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Update: Michael Merhej just emailed me and confirmed that the Mac version will be re-released by end of the weekend. Okay we can all exhale, because our favorite app is going to remain cross platform. Foldershare, a file syncronization p2p application which I have written in […]

Update: Michael Merhej just emailed me and confirmed that the Mac version will be re-released by end of the weekend. Okay we can all exhale, because our favorite app is going to remain cross platform.

Foldershare, a file syncronization p2p application which I have written in the past has been acquired by Microsoft for an undiscolosed amount of money it seems. A reader had alerted me that Foldershare had stopped the Mac downloads, and wondered if the company had been acquired. I heard back from Michael and he promised that the download would be back online by end of the weekend. After today’s news, I wonder if he will keep the promise :-)

If the download doesn’t return, then it will prove Russell Beattie’s contention that Live is nothing but Monopoly 4.0. More than all the song-and-dance about Microsoft’s new found Web 2.0 religion, I want to see if they really practice what they preach. This will be the first test as far as I am concerned. That Shrek thing, lets put that on hold for now.

  1. I rely on the cross platform capabilities of this software for my education. Without the mac version of this software, I have no clue how I would manage my two laptops and all the data that I need at any moment from either one of them. I only hope that Microsoft can recognize the significance of FolderShares Win/Web/Mac multiplatform goodness, or else I will be one sad customer+computer user.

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  2. Bullshit. You’ve already made up your mind on MS. Are you going to jump up and down and say, ‘they get it’ if they do include Mac compat? No. Sit down and put a cork in it fatty.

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  3. Just the other day I was reminiscing about the days when Wordstar, Wordperfect, and Lotus 1-2-3 ruled the PC roost and the only people who used Excel and Word were Mac guys . . . How soon we forget.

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  4. jammy, name calling is not appreciated. since i don’t know how you look, i cannot respond :-)

    of course, if they do continue the mac compatablity. i will absolutely applaud them for what they do. that’s just the way it is. i keep saying microsoft office for mac is better than their windows products.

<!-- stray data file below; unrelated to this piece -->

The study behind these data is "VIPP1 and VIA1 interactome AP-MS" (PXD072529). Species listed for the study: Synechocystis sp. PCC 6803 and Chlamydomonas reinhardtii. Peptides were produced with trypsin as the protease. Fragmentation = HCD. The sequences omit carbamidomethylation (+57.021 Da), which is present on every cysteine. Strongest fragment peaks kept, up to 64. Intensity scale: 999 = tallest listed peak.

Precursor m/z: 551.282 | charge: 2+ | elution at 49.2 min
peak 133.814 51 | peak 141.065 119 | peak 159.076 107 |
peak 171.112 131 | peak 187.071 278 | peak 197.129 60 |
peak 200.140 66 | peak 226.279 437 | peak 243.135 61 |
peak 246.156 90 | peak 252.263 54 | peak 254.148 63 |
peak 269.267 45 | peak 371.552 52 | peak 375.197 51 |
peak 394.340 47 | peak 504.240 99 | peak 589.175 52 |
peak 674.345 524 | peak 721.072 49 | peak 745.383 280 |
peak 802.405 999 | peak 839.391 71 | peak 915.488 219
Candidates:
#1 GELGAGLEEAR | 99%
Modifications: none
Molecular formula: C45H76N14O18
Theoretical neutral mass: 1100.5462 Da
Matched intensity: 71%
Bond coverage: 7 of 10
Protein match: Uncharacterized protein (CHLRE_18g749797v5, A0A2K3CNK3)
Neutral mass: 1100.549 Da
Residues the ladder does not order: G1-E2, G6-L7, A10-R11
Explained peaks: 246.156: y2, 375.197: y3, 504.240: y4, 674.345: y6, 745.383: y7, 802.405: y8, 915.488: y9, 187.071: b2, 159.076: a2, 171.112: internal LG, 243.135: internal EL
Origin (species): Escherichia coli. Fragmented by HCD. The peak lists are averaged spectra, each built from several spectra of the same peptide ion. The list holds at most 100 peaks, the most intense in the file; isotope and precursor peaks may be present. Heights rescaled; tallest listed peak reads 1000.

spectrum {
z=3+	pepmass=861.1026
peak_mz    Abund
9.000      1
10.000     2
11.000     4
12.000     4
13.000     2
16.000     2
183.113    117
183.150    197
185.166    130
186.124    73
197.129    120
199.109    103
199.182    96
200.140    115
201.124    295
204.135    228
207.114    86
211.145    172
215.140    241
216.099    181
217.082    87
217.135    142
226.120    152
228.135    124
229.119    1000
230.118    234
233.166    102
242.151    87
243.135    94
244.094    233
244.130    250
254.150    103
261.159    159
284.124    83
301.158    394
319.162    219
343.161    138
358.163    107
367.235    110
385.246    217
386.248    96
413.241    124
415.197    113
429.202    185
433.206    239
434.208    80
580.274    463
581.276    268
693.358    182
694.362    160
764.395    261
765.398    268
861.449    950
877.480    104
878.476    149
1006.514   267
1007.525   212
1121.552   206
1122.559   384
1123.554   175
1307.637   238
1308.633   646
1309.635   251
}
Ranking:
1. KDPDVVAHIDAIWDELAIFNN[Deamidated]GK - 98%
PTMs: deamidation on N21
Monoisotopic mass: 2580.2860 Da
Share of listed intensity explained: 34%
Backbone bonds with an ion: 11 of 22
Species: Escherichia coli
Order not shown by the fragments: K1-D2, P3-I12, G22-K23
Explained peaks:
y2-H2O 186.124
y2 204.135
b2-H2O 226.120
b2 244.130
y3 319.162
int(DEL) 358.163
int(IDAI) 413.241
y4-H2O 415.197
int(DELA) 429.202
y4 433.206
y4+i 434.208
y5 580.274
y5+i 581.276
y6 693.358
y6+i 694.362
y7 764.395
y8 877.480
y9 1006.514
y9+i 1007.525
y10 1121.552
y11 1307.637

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  5. Classy attitude Om by not removing the personal derogatory attack. However, you can safely remove his profanity from his post.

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  6. It’s interesting it was bought by the MSN group…it could be a cool feature in Windows Live, as long as they continue multi-OS support…else, there’ll be an opportunity for another standalone foldershare competitor.

    And Jammy, enough with the name-calling…you’ll get a lot more attention for your views with a more mature approach.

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  7. Interesting, given that MS already owns Groove, which also has folder sync capability. Why would they need this company? MAC compatibility? What does it mean for Groove?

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  8. Are there any other cross-platform tools out there like FolderShare? I purchased their pro license and, up until now, I’m glad I did. However, since I’m Mac-based, I rely on the cross-platform nature of the tool. To me, it’s one of the best “web” services I’ve ever used. Let’s hope it remains that way despite it’s new owner.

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  9. [...] For one thing, the “Mac client has disappeared”http://gigaom.com/2005/11/03/microsoft-buys-foldershare-will-mac-client-be-roadkill/ from their website with no indication that it’s about to return. For another thing, this acquisition is part of Microsoft’s recently anounced “Live” services push, so I’m sure that the utility and value of foldershare as a simple and easy to use private file sharing and synchronization tool will be subsumed into Microsoft’s larger services strategy. Likely outcomes of this transformation: [...]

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  10. I’ve been happily using foldershare for over a year. I can’t say that I’m happy about this announcement. Right now, foldershare offers me a great value. The client software is lightweight, the price is reasonable, and it does just what I want it to do. All of that is at risk once MS starts bundling it into their services offering. It will become burdened by serving their larger services strategy.

    To be fair, this is the nature of just about every acquisition (not just those that get absorbed into Microsoft). Either the acquirer continues to invest in technology, but those investments serve a larger strategy, or they put the money primarily into sales and marketing while the product technology is neglected.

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